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Making excuses for rape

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The Karol Ghati Jungle – Lahore-Sialkot Motorway Gang Rape

Modern language cannot capture the depth a word has in ancient languages: each has a whole universe within it. The Arabic word jabr or jbr – meaning fracture – must be unpacked. Words that paraphrase jabr (جبر): areikrāh (  إكراه  ) i.e. oppression; ghazab ( غضب) i.e. rage; and qahr (قهر) i.e. defeating by destroying. It is important to note how the oppression that women face in patriarchal societies is inbuilt and captured in this Arabic word jabr. Jabr is closely connected to another Arabic word, Al jabirah (الجبيرة), which Naheed and Tasneem define as a splint and/or wood with which a fractured bone is held tight (2018:150). Considering this, one can suggest that the jabr (جبر) in zina-bil jabr (زنا بلجبر)  i.e. rape) captures both the level and extent of helplessness and immobility of a victim of sexual assault as well as the intensity and horror of a rapist’s coercion that leaves a victim fractured, shocked and immobile physically and in spirit i.e. totally destroyed. This is why it is important to note rape as not just a crime, but as jabr.

Scientific study of what is called ‘sexual abuse’ began in 1880. In Psychopathia Sexualis, written in 1886, Kraft-Ebing created a taxonomy of sexual deviation i.e. sexual perversion, involving anything abusive, non-normative and unusual, including incest. However today we understand that incest is not merely a form of perversion or abnormal psychology but a highly organized and institutionalized form of power abuse within a basic unit of society: the household. The Karol Ghati assault was not subtle. It is a clear case of a harmful attack without consent. Nonetheless, it is important for readers to understand that sexual abuse and its various presentations can be difficult and confusing for both the victim and other observers to recognize, ranging from apparently harmless, with or without consent, to harmful, with or without consent.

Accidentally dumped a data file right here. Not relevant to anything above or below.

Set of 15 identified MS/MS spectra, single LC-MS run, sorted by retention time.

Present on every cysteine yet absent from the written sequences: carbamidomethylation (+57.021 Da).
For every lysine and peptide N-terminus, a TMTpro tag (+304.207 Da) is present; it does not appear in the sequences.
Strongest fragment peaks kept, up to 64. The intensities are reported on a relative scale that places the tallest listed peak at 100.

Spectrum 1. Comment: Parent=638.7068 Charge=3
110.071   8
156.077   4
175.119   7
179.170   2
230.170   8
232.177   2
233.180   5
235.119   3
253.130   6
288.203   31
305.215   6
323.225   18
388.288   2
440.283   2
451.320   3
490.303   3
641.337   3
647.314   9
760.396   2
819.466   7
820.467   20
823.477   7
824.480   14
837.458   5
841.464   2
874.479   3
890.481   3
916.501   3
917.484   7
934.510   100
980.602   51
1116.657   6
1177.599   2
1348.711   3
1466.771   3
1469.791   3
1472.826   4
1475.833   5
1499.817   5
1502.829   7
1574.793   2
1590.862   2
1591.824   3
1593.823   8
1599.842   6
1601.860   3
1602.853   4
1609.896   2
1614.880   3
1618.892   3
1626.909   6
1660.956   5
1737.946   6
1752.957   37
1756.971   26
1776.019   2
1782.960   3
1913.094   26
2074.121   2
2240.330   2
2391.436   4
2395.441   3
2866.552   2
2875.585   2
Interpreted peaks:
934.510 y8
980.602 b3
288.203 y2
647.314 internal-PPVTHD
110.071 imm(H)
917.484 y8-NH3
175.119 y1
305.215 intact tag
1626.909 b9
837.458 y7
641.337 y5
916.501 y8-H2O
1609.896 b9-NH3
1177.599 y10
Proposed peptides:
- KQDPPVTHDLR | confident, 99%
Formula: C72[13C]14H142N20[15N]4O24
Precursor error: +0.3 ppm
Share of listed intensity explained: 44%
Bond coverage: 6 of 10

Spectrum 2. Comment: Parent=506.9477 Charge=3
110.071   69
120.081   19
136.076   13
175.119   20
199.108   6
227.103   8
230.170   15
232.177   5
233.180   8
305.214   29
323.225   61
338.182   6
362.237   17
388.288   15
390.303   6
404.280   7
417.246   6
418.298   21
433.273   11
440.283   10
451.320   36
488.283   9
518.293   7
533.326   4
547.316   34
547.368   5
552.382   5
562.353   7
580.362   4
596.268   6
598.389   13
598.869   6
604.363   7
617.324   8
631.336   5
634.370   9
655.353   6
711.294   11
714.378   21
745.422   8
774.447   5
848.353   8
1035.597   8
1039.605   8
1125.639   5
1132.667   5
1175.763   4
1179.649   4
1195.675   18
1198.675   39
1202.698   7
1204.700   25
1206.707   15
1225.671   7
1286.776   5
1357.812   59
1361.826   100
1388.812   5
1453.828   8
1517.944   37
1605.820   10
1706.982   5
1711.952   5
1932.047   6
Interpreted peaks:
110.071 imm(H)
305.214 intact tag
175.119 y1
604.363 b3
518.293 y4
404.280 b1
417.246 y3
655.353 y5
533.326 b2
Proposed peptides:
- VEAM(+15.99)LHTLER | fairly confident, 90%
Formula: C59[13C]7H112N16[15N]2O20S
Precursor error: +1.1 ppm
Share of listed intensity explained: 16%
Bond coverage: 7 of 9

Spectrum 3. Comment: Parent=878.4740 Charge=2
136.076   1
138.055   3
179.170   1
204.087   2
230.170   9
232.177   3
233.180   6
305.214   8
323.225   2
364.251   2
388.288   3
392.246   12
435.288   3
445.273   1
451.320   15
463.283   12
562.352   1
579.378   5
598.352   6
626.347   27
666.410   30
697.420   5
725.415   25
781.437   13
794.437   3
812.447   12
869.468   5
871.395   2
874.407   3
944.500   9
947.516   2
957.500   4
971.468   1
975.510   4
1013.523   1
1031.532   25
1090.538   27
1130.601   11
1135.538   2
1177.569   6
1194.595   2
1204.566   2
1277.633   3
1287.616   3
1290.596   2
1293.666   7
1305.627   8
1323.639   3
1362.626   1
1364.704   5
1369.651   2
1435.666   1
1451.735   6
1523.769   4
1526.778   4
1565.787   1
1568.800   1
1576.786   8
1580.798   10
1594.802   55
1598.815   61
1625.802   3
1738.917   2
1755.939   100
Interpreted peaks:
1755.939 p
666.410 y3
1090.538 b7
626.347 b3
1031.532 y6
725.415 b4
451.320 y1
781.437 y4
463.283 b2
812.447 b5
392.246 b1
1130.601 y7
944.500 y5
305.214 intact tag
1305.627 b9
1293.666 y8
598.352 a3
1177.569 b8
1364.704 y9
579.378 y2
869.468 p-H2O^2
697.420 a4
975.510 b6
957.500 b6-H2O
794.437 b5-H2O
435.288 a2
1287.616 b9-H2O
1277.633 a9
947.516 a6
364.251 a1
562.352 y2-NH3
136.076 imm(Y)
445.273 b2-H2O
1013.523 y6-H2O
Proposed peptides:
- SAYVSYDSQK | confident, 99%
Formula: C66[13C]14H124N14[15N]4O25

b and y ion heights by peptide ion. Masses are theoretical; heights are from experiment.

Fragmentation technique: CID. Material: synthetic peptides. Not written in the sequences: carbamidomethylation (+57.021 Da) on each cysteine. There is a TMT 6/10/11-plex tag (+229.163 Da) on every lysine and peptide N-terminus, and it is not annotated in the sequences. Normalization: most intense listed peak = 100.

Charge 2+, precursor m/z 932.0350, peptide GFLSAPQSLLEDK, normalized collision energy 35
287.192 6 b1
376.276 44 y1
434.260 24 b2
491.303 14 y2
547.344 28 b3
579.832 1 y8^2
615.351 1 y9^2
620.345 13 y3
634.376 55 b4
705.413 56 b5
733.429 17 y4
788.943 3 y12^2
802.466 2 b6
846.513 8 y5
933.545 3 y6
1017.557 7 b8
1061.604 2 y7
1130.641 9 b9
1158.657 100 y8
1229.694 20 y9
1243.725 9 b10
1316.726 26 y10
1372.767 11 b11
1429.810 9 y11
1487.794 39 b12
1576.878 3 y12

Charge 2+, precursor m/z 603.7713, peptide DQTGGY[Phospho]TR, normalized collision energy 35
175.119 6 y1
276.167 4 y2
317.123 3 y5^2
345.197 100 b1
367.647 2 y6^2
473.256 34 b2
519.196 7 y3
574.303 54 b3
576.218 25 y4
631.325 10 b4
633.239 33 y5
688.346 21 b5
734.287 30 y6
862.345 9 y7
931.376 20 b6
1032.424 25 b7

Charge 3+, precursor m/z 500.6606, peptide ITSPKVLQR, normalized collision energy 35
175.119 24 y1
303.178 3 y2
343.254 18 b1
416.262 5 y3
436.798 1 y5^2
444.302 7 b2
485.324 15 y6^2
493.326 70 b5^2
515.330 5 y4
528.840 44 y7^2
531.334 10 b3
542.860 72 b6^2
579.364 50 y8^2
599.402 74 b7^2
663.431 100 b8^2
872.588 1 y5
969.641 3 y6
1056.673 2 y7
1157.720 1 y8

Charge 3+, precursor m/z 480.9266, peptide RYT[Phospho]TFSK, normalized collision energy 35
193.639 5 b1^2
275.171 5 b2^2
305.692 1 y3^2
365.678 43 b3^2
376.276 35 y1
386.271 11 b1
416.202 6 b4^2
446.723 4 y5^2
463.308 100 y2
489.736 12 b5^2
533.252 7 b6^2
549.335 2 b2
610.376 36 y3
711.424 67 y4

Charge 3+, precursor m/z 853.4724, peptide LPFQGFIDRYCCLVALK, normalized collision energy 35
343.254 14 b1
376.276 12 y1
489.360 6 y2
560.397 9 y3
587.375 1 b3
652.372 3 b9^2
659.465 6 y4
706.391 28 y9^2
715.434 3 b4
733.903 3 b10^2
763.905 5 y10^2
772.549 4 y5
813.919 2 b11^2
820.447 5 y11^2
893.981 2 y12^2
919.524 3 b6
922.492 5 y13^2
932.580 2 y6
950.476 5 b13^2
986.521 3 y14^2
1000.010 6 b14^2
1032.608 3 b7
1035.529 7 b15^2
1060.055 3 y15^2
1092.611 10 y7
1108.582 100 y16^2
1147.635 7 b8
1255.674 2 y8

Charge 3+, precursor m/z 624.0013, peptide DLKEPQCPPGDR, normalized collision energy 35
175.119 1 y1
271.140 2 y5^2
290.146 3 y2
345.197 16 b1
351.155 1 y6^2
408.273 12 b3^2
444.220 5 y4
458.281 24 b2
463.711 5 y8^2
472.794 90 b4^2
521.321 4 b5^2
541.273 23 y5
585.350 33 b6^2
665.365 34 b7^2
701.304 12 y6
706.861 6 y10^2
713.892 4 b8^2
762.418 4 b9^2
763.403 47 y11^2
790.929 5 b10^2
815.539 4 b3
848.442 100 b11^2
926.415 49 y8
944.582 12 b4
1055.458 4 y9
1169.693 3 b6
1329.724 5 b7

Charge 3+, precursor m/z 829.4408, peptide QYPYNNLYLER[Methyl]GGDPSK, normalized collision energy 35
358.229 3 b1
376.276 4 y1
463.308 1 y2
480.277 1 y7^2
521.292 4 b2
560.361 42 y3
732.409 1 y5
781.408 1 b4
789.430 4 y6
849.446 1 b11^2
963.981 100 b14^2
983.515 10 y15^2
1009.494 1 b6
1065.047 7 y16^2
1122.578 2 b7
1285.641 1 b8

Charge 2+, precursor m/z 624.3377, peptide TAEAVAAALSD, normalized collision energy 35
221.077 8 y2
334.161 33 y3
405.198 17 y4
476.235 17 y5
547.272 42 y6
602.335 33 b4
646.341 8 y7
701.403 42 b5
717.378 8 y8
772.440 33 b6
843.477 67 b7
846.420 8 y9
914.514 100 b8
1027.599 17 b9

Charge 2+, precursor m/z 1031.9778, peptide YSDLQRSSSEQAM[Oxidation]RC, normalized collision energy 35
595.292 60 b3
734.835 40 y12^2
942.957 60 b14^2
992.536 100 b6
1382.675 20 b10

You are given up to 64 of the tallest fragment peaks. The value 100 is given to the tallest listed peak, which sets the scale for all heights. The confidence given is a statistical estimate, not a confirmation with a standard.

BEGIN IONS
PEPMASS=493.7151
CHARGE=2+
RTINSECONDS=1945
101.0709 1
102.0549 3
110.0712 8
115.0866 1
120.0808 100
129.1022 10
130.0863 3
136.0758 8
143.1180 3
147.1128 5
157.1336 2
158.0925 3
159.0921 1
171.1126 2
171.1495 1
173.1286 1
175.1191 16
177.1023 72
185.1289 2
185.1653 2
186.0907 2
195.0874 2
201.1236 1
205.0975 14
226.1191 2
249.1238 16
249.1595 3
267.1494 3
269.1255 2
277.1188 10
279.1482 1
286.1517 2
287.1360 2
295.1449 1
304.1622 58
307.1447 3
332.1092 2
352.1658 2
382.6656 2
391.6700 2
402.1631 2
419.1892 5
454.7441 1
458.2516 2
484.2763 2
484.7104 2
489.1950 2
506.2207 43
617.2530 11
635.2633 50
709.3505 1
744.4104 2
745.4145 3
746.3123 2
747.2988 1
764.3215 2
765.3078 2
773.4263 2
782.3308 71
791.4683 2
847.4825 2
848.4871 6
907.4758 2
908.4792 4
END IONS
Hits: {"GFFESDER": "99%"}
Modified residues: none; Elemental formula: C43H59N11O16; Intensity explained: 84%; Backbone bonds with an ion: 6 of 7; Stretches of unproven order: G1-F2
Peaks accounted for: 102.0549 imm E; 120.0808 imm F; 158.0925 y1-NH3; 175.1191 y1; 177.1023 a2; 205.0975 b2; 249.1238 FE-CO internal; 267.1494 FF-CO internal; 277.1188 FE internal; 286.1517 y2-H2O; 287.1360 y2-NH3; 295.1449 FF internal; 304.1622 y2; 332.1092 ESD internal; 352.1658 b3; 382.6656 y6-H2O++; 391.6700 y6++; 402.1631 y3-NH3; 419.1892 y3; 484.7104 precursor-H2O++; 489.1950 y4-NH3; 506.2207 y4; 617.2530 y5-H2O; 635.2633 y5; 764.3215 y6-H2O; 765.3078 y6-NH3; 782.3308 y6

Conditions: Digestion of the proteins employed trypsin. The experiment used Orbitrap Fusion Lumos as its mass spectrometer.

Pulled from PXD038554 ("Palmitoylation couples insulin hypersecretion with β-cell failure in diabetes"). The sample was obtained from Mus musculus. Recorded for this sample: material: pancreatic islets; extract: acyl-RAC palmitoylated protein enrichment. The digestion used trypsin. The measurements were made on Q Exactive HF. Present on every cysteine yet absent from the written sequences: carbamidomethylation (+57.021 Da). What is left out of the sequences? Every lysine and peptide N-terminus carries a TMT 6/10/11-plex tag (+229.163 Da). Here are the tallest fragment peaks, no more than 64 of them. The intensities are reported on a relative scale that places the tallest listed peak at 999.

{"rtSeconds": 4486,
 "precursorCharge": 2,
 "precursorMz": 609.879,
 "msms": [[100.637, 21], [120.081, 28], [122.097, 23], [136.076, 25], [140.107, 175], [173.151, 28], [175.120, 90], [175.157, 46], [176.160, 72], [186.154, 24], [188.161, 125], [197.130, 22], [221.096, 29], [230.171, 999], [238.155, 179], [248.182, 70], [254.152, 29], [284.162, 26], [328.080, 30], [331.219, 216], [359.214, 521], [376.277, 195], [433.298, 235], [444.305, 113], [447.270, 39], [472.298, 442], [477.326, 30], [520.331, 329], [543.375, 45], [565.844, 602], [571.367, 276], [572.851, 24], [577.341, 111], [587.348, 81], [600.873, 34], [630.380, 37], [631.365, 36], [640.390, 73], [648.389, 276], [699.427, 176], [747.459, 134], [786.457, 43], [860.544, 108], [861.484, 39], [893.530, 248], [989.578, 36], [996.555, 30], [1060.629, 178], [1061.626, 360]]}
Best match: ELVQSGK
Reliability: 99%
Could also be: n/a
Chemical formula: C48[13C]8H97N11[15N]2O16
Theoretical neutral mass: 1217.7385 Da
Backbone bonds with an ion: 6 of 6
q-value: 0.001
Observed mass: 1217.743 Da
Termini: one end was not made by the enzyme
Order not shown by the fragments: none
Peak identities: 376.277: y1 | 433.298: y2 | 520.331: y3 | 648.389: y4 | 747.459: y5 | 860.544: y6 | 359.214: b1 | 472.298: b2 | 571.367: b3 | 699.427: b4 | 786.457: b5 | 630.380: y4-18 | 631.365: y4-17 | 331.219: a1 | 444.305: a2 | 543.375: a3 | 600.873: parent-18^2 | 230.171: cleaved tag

What explains the rapists’ mentality? Societies program men in diverse ways, mostly helping them to make conscious decisions about their behaviour. Hollywood has programmed generation upon generation of men to abuse and programmed women to take the abuse. Before Harvey Weinstein, back in 1972, Marlon Brando raped a woman on film in a mainstream commercial cinema production. Bernado Bertolucci, despite being an accomplice to the crime, was not considered guilty of any offence. For Pakistanis, Marlon Brando has remained a hero while no one even knows who the victim Maria Schneider was, or what was done to her, justified in terms of being in the service of film and art. It is not just the act itself, but the casualness around it that is criminal and shameful.